In our minds, this idea of globalism is a noble one, and efforts to reach across the ocean are again…a noble one. But when put into practice, it’s an entirely different matter. In Steven Bognar and Julia Reichert’s American Factory, their cameras are right in there with the opening of the Fuyao factory in Dayton, Ohio, and its epic clash of cultures.
At the end of 2008, GM closed its plant in Dayton, Ohio, leaving thousands of its citizens unemployed. The city was never the same thanks to mass foreclosures and bankruptcies. Seizing upon the opportunity to lower its expenses, China-based glass manufacturer Fuyao makes an investment in Dayton producing glass windshield for the top auto manufacturers. The economics are smart. You’d save millions on ocean transport, customs fees, and tariffs by producing the glass in the U.S.
“China-based glass manufacturer Fuyao makes an investment in Dayton producing glass windshield…”
In 2013, Fuyao is about to complete its factory and begins the process of hiring locals—many of whom are grateful for any kind of steady work. But even from the start darks clouds start to form. During Fuyao’s grand opening in early 2014, Ohio Senator Sherrod Brown sneaks in the U-word (Union) into his welcome speech, and the Chinese executives are furious.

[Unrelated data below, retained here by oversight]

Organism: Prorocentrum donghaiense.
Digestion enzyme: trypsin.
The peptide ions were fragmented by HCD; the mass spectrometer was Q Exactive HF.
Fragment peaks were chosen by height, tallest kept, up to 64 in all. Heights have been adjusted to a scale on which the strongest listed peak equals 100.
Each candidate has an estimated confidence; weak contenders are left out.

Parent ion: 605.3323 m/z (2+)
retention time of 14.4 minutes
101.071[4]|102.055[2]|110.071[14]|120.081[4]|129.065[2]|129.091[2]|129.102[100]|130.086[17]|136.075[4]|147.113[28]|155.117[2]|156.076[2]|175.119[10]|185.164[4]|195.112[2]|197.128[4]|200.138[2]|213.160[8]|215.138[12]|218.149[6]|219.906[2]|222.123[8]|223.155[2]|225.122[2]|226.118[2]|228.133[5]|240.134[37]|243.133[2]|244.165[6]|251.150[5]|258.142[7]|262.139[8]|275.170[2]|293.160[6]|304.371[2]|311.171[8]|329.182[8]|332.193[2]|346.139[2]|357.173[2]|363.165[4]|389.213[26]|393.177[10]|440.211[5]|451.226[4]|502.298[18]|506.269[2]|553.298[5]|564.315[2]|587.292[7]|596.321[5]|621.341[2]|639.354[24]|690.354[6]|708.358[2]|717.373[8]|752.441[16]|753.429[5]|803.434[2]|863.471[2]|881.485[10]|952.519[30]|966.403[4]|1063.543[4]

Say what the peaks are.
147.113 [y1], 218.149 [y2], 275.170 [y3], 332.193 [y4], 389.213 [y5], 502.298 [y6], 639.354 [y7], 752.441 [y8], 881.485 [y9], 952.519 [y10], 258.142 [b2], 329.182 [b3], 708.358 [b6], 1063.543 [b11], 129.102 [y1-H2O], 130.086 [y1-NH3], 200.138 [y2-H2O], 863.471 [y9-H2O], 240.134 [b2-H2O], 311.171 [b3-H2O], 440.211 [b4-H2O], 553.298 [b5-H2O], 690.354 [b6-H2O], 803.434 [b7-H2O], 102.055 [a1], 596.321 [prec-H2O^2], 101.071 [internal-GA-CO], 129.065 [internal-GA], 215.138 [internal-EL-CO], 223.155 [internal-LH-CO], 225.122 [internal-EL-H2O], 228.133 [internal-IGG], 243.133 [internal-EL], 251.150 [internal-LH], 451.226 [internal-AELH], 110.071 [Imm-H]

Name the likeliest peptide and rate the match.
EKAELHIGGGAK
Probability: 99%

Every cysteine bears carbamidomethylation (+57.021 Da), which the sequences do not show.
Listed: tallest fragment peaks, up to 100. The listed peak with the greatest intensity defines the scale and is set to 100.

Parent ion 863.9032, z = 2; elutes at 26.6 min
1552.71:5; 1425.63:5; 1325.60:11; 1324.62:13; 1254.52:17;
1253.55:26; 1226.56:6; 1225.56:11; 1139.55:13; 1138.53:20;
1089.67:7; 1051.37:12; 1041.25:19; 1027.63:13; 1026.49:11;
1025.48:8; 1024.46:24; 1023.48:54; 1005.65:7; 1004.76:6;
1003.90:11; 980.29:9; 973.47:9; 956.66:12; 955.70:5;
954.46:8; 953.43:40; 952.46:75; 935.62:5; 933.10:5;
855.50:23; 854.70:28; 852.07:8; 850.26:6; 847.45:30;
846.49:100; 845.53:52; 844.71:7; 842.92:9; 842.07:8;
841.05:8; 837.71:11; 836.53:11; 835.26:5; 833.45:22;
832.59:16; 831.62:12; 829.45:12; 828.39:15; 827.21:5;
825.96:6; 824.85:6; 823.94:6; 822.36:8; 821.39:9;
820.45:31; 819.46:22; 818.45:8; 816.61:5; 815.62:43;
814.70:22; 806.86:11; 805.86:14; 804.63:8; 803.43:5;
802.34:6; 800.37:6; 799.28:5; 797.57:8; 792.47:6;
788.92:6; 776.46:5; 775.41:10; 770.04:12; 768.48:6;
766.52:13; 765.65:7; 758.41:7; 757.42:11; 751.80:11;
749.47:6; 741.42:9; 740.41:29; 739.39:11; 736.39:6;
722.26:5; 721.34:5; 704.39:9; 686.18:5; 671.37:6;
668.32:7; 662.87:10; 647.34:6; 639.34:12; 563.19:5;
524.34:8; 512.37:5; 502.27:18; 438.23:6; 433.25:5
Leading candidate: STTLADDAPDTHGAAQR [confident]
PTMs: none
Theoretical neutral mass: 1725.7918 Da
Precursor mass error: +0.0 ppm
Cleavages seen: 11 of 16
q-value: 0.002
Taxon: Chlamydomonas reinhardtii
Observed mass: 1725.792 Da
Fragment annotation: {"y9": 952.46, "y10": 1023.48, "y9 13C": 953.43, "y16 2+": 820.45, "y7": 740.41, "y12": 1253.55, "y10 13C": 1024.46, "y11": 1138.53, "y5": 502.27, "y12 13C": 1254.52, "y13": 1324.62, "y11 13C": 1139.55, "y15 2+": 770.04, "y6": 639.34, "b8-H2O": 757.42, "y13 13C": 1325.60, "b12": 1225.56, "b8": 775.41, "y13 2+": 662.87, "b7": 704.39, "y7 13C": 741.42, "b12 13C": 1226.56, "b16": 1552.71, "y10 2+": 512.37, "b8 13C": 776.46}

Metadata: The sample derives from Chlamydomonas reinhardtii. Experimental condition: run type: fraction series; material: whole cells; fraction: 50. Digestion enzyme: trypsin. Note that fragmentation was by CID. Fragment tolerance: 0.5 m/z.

Several themes are at play in American Factory. First, is hope. Dayton was a city that never recovered adequately from the 2008 recession, and the opening of a new plant would bring in thousands of jobs to a grateful community and higher profits for its foreign owner. As they say, though, “a bird in the hand…” What do these jobs mean when expectations fail to match reality and a working wage comes at a high price.
The second theme is cultural acceptance. In my life experience, I was an Asian growing up in Western society and long-term, I had to meld my familial culture of China with that of my permanent home in the States. It is a vastly different learning experience for the citizens of Dayton to welcome new Chinese executives and workers accustomed to the harsh conditions in China. To their credit, both sides make an earnest attempt to get along. How far have we come as a society? To my recollection, I don’t believe Bognar or Reichert ever documented a case of real “racism” in their film.